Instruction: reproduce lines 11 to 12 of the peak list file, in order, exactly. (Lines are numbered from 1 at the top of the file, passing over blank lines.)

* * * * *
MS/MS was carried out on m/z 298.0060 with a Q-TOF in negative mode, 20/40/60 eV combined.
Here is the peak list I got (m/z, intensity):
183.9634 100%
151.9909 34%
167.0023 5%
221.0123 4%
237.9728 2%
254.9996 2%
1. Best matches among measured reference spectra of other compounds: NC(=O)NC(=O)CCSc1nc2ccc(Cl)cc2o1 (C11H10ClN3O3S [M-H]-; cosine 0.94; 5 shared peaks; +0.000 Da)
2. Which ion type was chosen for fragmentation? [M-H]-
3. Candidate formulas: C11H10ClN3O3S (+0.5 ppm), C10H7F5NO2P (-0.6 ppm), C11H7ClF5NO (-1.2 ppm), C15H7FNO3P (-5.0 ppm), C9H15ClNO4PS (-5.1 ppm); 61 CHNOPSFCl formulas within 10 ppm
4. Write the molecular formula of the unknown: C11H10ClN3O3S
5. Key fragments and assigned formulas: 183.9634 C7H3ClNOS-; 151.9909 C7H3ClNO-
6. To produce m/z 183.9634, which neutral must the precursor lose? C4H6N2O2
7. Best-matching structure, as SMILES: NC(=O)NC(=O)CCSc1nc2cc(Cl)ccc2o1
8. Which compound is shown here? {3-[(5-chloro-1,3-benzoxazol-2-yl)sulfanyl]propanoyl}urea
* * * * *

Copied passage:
3. Candidate formulas: C11H10ClN3O3S (+0.5 ppm), C10H7F5NO2P (-0.6 ppm), C11H7ClF5NO (-1.2 ppm), C15H7FNO3P (-5.0 ppm), C9H15ClNO4PS (-5.1 ppm); 61 CHNOPSFCl formulas within 10 ppm
4. Write the molecular formula of the unknown: C11H10ClN3O3S